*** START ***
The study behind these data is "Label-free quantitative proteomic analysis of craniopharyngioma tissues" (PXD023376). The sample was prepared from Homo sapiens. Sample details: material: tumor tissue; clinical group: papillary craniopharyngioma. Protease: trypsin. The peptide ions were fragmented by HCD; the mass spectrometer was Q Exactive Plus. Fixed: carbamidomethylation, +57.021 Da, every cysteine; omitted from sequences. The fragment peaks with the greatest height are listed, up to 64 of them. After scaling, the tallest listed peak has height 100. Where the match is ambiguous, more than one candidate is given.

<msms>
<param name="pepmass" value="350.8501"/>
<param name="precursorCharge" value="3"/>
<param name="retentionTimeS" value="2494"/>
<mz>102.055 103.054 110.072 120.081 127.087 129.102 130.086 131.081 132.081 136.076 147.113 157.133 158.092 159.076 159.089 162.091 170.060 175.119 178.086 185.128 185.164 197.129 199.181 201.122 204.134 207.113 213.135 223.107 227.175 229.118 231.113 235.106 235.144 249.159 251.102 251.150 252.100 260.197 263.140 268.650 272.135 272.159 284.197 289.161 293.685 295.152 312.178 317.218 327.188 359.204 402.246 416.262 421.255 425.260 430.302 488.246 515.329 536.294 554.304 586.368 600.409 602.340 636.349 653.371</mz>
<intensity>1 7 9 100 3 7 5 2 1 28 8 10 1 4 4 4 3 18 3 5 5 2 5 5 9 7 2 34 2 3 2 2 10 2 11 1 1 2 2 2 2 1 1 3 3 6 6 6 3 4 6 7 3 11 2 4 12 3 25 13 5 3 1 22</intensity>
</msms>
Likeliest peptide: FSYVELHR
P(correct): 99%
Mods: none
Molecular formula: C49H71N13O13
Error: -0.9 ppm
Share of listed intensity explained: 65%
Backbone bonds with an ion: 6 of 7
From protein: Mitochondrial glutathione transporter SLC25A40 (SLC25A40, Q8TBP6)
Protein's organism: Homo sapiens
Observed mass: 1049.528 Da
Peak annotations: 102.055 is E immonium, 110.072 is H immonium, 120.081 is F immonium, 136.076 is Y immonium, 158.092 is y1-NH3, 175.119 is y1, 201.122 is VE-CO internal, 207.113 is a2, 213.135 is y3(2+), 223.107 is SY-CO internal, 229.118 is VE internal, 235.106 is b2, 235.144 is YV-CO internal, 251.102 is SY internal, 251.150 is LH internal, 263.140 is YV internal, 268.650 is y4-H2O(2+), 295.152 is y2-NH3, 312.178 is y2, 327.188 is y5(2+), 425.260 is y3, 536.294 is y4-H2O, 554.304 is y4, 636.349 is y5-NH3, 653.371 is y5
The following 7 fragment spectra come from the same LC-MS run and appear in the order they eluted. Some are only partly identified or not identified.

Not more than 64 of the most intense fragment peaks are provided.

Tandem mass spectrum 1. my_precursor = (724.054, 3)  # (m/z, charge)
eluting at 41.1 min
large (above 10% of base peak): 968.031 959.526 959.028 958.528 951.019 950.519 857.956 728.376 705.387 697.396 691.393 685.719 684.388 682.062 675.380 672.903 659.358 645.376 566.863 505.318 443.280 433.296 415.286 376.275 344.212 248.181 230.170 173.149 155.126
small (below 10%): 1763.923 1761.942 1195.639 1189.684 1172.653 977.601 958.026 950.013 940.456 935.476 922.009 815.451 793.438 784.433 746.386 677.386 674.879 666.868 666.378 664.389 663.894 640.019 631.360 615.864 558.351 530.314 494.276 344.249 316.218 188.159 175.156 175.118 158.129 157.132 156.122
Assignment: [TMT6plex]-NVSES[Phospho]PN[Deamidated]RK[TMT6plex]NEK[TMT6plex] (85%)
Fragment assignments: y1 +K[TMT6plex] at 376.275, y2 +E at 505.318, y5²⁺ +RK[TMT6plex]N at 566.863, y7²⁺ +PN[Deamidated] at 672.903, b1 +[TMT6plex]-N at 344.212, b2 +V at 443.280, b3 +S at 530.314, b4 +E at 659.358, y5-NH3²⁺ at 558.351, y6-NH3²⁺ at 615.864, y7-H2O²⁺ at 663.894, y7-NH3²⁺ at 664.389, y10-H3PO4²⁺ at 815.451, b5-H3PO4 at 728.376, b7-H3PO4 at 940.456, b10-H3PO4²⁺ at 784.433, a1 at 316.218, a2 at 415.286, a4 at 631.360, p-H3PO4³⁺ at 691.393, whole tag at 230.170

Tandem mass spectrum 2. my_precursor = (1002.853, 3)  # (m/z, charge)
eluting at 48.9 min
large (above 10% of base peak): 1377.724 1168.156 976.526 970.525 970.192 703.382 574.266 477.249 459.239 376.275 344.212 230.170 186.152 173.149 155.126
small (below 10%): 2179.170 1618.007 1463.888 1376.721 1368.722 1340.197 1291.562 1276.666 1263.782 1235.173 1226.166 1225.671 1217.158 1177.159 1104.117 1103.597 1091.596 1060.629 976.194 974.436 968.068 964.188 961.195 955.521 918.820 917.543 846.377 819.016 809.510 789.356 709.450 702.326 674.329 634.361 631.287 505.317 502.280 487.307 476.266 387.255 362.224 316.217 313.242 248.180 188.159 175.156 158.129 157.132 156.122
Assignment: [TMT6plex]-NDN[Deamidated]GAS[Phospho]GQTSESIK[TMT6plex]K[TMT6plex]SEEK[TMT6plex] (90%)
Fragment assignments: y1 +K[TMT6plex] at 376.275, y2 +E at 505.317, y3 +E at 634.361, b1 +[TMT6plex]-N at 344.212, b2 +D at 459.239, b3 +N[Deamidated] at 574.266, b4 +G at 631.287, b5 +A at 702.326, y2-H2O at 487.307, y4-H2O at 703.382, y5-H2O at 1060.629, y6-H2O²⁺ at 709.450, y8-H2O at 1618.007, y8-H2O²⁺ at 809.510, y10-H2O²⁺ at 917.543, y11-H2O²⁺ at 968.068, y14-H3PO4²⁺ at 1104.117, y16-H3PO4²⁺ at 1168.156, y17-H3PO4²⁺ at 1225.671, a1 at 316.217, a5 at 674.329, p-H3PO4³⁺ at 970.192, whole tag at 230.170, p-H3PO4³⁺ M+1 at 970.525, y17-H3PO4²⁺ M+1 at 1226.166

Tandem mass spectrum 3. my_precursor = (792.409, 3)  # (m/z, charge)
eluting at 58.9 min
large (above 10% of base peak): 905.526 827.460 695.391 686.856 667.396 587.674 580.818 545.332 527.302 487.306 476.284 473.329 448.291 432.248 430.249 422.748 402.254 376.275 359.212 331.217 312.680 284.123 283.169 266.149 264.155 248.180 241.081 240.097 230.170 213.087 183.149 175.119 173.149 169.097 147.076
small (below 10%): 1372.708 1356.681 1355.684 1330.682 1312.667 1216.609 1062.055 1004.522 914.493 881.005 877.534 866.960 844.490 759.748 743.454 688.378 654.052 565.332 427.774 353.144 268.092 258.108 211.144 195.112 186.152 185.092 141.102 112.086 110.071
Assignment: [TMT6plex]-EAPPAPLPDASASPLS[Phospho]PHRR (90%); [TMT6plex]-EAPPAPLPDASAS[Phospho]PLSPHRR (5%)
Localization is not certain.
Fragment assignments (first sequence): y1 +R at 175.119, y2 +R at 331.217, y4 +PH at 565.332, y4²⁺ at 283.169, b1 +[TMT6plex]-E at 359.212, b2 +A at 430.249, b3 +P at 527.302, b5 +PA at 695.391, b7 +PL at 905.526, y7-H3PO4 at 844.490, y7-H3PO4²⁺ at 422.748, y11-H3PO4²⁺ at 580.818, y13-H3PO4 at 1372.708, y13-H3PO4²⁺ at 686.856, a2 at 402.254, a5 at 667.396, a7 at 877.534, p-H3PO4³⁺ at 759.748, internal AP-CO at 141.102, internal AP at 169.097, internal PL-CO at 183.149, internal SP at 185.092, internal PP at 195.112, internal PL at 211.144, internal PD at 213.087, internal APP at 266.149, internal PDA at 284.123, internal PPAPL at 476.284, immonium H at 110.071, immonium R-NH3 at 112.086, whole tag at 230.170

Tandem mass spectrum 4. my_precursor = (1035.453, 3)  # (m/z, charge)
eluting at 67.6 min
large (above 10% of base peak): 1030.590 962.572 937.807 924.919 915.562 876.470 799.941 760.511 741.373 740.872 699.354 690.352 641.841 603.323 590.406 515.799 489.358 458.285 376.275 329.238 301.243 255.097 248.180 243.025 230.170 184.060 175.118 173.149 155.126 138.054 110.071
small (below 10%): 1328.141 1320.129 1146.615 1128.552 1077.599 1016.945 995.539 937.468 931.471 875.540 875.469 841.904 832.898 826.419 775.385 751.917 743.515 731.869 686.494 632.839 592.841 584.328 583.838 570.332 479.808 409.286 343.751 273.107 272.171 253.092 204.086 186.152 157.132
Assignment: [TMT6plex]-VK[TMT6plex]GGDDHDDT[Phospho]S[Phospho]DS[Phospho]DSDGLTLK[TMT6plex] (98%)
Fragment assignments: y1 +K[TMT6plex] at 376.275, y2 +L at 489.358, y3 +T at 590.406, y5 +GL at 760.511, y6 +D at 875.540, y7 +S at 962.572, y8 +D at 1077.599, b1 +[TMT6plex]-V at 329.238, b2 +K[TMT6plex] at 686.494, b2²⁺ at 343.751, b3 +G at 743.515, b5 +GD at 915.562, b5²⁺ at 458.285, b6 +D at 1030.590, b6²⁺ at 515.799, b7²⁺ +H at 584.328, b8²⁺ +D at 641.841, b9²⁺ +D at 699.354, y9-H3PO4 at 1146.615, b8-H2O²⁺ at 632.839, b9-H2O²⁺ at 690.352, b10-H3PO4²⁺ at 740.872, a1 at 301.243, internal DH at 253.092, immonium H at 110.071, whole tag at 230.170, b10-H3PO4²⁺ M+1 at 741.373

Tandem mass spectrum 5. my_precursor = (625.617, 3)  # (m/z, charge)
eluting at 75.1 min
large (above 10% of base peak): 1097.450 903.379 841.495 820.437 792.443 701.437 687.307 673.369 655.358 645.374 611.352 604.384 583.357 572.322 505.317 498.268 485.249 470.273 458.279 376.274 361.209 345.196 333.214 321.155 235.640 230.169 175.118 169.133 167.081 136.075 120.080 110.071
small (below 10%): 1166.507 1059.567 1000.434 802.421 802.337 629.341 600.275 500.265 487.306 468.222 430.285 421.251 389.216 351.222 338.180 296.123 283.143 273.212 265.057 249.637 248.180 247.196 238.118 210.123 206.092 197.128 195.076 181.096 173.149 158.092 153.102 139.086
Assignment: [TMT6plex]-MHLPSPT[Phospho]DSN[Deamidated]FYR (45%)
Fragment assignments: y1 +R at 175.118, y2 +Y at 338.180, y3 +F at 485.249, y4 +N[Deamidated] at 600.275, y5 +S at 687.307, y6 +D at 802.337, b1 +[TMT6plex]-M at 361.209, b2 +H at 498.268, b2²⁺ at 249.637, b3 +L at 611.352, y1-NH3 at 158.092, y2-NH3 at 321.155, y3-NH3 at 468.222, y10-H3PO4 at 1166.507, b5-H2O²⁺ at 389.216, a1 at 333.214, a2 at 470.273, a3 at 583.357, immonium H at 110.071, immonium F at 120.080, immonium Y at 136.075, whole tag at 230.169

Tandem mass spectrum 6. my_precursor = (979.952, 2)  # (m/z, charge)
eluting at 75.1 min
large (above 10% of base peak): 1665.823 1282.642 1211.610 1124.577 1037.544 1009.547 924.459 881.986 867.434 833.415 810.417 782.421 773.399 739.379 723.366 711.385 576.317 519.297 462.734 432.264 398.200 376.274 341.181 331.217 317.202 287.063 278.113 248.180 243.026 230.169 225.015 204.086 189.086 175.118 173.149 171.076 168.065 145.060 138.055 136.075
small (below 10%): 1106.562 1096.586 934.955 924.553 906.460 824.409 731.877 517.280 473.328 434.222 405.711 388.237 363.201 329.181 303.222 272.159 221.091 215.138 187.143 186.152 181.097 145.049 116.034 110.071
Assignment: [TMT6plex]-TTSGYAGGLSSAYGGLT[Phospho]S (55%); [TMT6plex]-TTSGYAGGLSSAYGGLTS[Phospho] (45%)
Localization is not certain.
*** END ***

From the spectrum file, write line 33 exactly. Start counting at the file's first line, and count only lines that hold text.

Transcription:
Fragment assignments: y1 +K[TMT6plex] at 376.275, y2 +E at 505.317, y3 +E at 634.361, b1 +[TMT6plex]-N at 344.212, b2 +D at 459.239, b3 +N[Deamidated] at 574.266, b4 +G at 631.287, b5 +A at 702.326, y2-H2O at 487.307, y4-H2O at 703.382, y5-H2O at 1060.629, y6-H2O²⁺ at 709.450, y8-H2O at 1618.007, y8-H2O²⁺ at 809.510, y10-H2O²⁺ at 917.543, y11-H2O²⁺ at 968.068, y14-H3PO4²⁺ at 1104.117, y16-H3PO4²⁺ at 1168.156, y17-H3PO4²⁺ at 1225.671, a1 at 316.217, a5 at 674.329, p-H3PO4³⁺ at 970.192, whole tag at 230.170, p-H3PO4³⁺ M+1 at 970.525, y17-H3PO4²⁺ M+1 at 1226.166